Brokers who act as advisors one minute, only to take off their so-called fiduciary hats the next to sell products, are confusing the public and acting contrary to law and public policy, officials from the National Association of Personal Financial Advisors (NAPFA) told reporters during a press conference this week to emphasize problems with dually registered brokers. These reps are registered as both brokers and as investment advisor reps at the broker-dealers where they work.

   "Can a registered rep and investment advisor rep wear two hats at one time? Can they remove the fiduciary hat once it's assumed?" asked Thomas Orecchio, NAPFA's chairman and a longtime advisor based in New Jersey. "Under the current situation, the answer is yes. But the consumer doesn't know when you're behaving as an advisor or rep. We believe the advisor can't take off the advisor hat once it is put on. We think that your fiduciary responsibilities refer to the relationship you create with a client, not any one account or transaction."

   But the Securities and Exchange Commission (SEC) doesn't agree, saying that reps are investment advisors "solely with respect to certain accounts." In fact, the NAPFA press conference was held as the SEC advances a controversial proposal pundits say is an end-run around the agency's loss on the same issue in federal court earlier this year. The SEC lost its push to carve broad exemptions for brokers who were offering "advisory" accounts without registering as advisors.

   Now the SEC is attempting to create "special rules" that would once again give brokers exemptions, provided they do not exert discretion over accounts or charge separately for advice. The SEC makes clear, brokers won't have to register as advisors just because their firm offers full-priced and discount brokerage accounts and fee schedules. At the same time the agency is attempting to clarify limited responsibility for those brokers who do register as investment advisor reps, saying, "A registered broker-dealer is an investment advisor solely with respect to certain accounts." Both NAPFA and the Financial Planning Association (FPA) filed letters in November criticizing the SEC's attempted carve outs for brokers.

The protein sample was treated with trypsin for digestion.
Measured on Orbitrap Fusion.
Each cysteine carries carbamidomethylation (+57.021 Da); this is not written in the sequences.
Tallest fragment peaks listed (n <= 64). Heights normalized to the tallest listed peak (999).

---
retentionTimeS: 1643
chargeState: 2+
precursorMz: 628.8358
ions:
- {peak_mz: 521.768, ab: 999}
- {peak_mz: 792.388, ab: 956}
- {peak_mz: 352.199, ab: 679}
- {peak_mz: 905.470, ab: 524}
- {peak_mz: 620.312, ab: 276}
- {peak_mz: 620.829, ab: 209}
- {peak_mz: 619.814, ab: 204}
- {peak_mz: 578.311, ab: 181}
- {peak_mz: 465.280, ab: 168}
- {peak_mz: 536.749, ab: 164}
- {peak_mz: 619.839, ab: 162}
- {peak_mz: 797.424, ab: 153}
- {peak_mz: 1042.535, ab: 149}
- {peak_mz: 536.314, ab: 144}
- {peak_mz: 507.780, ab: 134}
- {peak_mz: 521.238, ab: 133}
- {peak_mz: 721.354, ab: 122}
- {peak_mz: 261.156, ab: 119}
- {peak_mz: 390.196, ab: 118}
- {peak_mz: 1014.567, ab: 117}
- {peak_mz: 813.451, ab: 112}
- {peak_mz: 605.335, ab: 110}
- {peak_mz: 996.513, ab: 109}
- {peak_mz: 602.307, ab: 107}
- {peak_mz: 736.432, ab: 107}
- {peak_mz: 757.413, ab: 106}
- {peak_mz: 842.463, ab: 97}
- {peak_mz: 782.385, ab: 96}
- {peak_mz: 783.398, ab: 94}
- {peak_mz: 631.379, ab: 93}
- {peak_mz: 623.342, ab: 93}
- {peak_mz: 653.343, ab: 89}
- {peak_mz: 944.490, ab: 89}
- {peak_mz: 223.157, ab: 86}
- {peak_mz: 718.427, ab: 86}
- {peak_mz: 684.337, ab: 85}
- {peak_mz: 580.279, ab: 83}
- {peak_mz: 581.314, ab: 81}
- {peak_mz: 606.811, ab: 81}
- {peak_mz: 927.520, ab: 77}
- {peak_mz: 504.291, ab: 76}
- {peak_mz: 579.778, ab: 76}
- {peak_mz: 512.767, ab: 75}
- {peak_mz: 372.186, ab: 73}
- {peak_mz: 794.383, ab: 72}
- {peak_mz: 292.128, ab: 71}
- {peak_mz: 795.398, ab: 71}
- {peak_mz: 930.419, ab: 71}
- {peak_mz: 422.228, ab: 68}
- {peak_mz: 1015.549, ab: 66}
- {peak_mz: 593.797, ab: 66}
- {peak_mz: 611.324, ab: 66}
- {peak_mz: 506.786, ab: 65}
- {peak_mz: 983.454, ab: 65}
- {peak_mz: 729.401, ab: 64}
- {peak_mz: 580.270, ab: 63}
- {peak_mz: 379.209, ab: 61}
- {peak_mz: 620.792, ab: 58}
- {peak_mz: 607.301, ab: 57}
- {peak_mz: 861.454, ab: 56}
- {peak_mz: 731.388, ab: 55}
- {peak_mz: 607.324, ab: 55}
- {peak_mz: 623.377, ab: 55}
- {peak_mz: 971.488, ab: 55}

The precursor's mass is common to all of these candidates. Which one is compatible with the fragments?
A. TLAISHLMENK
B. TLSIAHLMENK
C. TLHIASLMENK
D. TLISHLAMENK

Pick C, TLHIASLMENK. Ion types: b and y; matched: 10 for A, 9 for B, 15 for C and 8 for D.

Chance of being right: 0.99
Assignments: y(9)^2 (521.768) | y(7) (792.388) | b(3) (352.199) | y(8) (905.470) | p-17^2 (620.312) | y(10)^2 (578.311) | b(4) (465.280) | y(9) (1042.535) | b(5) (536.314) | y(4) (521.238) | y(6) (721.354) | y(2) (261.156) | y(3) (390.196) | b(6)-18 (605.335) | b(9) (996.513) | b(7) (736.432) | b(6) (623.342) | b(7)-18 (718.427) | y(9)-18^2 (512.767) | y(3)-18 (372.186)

To illustrate the harm NAPFA believes dually registered advisors can do, the group handed out a narrative story about "Bud," the dual registrant, and "Mrs. Grant," who hires him for a financial plan. In the NAPFA story, Bud prepares Mrs. Grant's plan, but then takes off his advisor hat to sell her a variable annuity and some of his firm's proprietary funds. "How does this fit in with my plan? Are you still my financial advisor?" Mrs. Grant asks. To which Bud replies: "This fits in just fine. Just trust me. I'll take care of you."

   "The bottom line is that we're looking for the fiduciary rule to be applied throughout a relationship with a customer, not be taken on and off like a hat," said Diahann W. Lassus, chair of NAPFA's Industry Issues Committee and a veteran advisor in New Jersey. Without fiduciary standards, brokers don't have to put clients' interests first, disclose conflicts of interest or charge reasonable fees, NAPFA officials say. "It's fair to assume as much as 40% of total returns offered by the capital market are being consumed by brokers and other financial intermediaries," Lassus says.

 -Tracey Longo